Project Fear? Poor families will be hit hardest by rising food prices

All demographics will see costs increase by about 2.7 per cent, IFS finds

The fall in sterling is driving up cost of living across all demographics and income groups, the IFS has observed, with households expected to face an average increase of about 2.7 per cent.

The analysis was released today, after the ONS announced that CPI inflation rose to 0.9 per cent in the year to October.

cost-of-living

Since about 40 per cent of food is imported, it is expected to experience a relatively high price increase of about 2.9 per cent. This effect is already already starting to appear, albeit in the trivialised form of Marmite-gate and Toblerone-gate.

The rise in food prices will hit poor households particularly hard, since poor families spent 25 per cent of their income on food, compared to the 16 per cent average.

While wealthier households will be hit disproportionately by increases in holiday, furniture and costs, that’s because many poor households do not spend on these items in the first place. Moreover, holiday or furniture costs can typically be reduced more easily than food intake, and wealthier households are better able to absorb increased costs.

Recognising the threat rising costs presents to many families’ living standards, TUC general secretary Frances O’Grady has called on Philip Hammond to ‘use the Autumn Statement to end the public sector pay cap and announce an increase to the national minimum wage.’

Susan Kramer of the Liberal Democrats also called for government action, arguing that their ‘blinkered attitude to Brexit’ is preventing them from seeing the warning signs.

‘They should be leading by example,’ she continued. ‘Ensuring that teachers, nurses and public sector workers get a proper pay rise to cope with rising prices, rather than continuing to cap pay increases at one per cent.’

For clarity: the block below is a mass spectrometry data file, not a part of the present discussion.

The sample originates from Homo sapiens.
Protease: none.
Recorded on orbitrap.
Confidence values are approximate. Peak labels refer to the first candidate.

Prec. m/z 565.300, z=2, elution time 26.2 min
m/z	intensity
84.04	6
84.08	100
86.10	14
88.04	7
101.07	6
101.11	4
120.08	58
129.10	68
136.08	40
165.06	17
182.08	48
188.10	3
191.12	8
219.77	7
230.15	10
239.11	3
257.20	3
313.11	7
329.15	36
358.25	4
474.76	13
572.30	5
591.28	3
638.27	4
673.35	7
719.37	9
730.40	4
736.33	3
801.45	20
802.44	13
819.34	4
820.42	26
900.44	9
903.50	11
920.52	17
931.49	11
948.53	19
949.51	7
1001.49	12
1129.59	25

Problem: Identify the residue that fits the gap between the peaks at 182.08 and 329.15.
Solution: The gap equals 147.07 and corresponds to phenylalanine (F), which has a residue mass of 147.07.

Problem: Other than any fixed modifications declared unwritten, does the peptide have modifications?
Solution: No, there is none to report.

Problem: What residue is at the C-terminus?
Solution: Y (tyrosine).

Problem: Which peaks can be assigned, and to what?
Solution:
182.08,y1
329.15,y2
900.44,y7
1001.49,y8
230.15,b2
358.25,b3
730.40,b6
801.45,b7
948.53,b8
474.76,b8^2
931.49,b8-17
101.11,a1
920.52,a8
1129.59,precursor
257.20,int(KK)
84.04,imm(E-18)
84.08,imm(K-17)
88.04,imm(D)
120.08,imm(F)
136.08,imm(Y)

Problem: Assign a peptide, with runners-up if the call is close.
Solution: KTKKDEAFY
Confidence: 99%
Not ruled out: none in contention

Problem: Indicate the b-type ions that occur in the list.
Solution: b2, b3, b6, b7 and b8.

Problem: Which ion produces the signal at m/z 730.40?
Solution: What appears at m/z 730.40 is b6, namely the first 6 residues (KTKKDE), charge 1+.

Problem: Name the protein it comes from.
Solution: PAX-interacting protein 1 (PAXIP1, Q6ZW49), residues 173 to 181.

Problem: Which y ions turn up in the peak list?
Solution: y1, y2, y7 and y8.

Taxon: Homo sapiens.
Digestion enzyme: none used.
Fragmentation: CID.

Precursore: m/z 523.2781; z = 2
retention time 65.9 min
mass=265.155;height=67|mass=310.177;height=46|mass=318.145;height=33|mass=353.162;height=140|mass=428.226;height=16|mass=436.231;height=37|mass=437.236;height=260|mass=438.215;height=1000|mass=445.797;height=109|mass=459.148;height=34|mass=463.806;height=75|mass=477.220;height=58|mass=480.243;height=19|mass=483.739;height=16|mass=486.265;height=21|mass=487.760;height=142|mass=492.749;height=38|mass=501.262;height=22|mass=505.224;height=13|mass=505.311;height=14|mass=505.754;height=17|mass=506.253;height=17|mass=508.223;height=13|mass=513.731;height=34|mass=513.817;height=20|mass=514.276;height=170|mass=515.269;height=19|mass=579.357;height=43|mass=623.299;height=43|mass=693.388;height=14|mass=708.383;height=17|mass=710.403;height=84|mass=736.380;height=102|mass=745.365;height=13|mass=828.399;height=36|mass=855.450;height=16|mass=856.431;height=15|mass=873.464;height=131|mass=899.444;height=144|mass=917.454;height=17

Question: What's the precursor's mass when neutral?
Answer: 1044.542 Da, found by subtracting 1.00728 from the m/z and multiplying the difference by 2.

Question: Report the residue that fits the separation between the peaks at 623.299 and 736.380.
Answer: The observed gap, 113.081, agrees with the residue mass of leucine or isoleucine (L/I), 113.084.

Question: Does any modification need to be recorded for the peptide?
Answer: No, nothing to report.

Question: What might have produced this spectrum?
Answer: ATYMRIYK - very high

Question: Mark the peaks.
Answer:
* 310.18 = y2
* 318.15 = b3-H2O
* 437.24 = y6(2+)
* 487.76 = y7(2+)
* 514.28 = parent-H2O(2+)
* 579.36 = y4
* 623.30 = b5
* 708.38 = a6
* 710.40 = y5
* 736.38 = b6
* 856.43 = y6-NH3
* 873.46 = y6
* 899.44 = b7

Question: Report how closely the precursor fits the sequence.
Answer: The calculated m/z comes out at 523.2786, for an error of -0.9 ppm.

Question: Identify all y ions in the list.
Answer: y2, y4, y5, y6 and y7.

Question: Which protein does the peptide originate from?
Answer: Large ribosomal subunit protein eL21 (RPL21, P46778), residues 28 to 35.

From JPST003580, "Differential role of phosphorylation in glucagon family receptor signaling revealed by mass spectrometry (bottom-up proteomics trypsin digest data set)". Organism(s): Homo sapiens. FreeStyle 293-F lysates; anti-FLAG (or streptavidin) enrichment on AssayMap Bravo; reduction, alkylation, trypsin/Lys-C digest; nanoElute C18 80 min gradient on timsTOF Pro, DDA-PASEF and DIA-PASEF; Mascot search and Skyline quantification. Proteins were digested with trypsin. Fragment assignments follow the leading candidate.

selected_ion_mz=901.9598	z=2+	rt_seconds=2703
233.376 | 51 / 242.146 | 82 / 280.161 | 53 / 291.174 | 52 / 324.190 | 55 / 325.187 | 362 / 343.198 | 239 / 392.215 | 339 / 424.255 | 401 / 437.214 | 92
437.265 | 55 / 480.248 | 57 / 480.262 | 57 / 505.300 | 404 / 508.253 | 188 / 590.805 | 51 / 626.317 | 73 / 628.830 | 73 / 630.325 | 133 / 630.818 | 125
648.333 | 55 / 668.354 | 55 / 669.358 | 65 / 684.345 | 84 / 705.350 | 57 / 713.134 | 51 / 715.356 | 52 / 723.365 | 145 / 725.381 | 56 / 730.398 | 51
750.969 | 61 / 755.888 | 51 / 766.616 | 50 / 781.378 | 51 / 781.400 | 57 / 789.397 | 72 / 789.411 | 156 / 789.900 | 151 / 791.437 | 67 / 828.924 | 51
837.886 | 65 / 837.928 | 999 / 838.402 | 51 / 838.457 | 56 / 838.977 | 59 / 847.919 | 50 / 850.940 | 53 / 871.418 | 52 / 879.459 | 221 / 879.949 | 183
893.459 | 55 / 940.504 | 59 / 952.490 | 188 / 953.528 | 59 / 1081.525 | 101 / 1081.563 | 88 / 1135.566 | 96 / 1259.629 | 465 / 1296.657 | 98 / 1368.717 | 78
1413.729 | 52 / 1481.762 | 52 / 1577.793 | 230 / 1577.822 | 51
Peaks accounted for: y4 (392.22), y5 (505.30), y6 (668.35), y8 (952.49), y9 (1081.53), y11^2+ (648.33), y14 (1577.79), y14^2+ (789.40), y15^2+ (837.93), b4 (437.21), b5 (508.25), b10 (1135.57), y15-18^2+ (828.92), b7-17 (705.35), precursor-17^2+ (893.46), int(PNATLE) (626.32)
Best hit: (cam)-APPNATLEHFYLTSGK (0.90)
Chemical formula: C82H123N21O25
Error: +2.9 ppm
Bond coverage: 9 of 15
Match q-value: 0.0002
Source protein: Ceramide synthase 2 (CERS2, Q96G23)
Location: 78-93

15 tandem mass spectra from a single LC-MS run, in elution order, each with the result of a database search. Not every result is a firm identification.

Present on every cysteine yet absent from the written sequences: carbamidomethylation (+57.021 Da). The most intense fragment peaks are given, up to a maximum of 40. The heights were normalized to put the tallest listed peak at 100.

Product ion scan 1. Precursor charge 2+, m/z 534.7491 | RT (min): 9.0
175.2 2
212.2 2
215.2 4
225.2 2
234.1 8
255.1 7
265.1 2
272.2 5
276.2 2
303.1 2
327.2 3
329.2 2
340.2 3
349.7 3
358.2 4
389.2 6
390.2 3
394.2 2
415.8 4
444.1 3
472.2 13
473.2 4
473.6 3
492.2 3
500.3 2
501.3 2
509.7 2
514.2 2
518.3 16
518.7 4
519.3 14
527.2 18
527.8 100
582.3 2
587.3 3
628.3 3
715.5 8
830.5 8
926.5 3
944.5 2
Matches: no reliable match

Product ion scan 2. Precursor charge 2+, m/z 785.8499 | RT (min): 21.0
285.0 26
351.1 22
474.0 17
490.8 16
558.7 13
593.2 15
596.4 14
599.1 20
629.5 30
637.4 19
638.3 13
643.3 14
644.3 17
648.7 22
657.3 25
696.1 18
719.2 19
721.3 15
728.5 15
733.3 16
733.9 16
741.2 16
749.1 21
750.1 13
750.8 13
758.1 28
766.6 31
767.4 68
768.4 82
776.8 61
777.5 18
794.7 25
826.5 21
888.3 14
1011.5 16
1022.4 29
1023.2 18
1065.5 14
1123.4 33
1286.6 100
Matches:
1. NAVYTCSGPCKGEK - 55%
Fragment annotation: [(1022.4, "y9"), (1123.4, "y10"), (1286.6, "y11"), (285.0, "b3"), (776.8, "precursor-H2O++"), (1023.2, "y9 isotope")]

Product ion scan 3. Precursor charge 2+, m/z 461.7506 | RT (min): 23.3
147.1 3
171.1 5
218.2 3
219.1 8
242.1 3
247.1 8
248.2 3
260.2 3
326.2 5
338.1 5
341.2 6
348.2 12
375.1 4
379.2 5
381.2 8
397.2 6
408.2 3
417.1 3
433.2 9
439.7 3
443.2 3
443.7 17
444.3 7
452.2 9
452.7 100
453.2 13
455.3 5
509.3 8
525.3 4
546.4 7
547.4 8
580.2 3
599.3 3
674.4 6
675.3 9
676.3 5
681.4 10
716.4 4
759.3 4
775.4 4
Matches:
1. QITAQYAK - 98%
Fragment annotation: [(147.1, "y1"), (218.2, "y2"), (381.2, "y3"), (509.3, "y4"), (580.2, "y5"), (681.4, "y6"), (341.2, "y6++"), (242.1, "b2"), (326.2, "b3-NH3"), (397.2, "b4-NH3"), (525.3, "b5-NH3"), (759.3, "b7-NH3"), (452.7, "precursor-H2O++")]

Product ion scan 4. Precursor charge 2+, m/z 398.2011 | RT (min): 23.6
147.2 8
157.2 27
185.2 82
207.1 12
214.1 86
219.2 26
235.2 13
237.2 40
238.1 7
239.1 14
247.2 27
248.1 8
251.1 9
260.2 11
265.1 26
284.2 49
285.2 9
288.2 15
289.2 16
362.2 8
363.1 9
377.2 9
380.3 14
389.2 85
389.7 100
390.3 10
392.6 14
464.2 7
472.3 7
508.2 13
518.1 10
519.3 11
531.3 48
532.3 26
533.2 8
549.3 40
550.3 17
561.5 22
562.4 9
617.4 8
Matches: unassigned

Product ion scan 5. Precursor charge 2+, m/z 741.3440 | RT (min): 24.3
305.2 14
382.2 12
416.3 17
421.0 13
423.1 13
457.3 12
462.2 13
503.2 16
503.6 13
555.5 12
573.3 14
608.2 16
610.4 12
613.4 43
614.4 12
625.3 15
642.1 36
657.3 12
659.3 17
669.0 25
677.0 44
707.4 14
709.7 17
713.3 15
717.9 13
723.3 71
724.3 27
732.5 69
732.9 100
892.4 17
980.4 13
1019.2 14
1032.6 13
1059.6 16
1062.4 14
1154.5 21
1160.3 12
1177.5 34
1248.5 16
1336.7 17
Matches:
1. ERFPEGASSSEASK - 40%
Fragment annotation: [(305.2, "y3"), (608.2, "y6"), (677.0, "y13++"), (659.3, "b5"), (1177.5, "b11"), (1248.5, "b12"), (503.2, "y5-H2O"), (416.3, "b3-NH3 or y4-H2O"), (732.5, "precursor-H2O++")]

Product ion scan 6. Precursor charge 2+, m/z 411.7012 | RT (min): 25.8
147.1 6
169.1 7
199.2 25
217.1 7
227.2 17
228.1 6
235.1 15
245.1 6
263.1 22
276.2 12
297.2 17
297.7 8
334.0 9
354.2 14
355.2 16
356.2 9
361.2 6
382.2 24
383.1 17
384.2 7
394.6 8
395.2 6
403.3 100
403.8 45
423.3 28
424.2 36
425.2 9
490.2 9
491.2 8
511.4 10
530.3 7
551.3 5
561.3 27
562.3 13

See also: Austerity has failed – the Autumn Statement should (but won’t) reflect that

5 Responses to “Project Fear? Poor families will be hit hardest by rising food prices”

  1. Michael WALKER

    Sorry but the chart and your headline look out of step..

  2. Mick

    LFF MISSION STATEMENT: Pick a trend you don’t like, something you blamed on Tories anyway, then pin it to Brexit.

    Like with Maggie Thatcher, the Left can’t directly control events and leaders, so thus try to poison reputations.

    The Pound has held and fluctuations have happened before Brexit too. There’s no guarantee any skies will fall in, especially before we’ve even left. And where Lefties bitch about higher import charges, I thought they liked protectionism. Well, only on their terms, in which case pricier food and goods are OK.

    The last wobble in the Pound couldn’t be blamed on Brexit. Not even the economics guy the BBC could dredge up could do that. And lefties just rush to do it here.

    We voted Brexit. Instead of concocting outrages to annoy Brexit voters with, suppress that left-wing haughtiness and actually expose genuine trends.

  3. Hiba Sameen

    I agree the chart is misleading – but I think the point is that the poorest will see an increase of about 2.5%, up to 27.5% (as they already spend 25% of their income on food), compared to an increase of 2.8% for the richest, up to 17.8% ( as they spend 16% of their income on food). The point that the poor will be hardest hit still holds (in terms of levels, if not in terms of increments).

  4. Michael WALKER

    I agree with Hiba above.

    But my eyes caught this:
    “Susan Kramer of the Liberal Democrats also called for government action, arguing that their ‘blinkered attitude to Brexit’ is preventing them from seeing the warning signs.

    ‘They should be leading by example,’ she continued. ‘Ensuring that teachers, nurses and public sector workers get a proper pay rise to cope with rising prices, rather than continuing to cap pay increases at one per cent.’”

    So teachers, nurses and teh public sector are poor?
    (I agree that the menial jobs my be poorly paid.. but Teachers?
    And who is going to pay for it? Taxpayers of course- many of whom ARE poorly paid.

    It’s this kind of muddled – and often moronic – statements by politicians which conflates two separate issues – and damages both causes.

    Mind you, the speaker was a LibDem… so hardly surprising.:-)

  5. Mick

    The Liberals weaponising Brexit. Well, THEY have the boosted numbers in Parliament to vindicate their spite, haven’t they! No?

    Oh.

    I’ll be glad when all of Labour’s old fiscal booby traps have been defused, then everyone can have more food on the table again.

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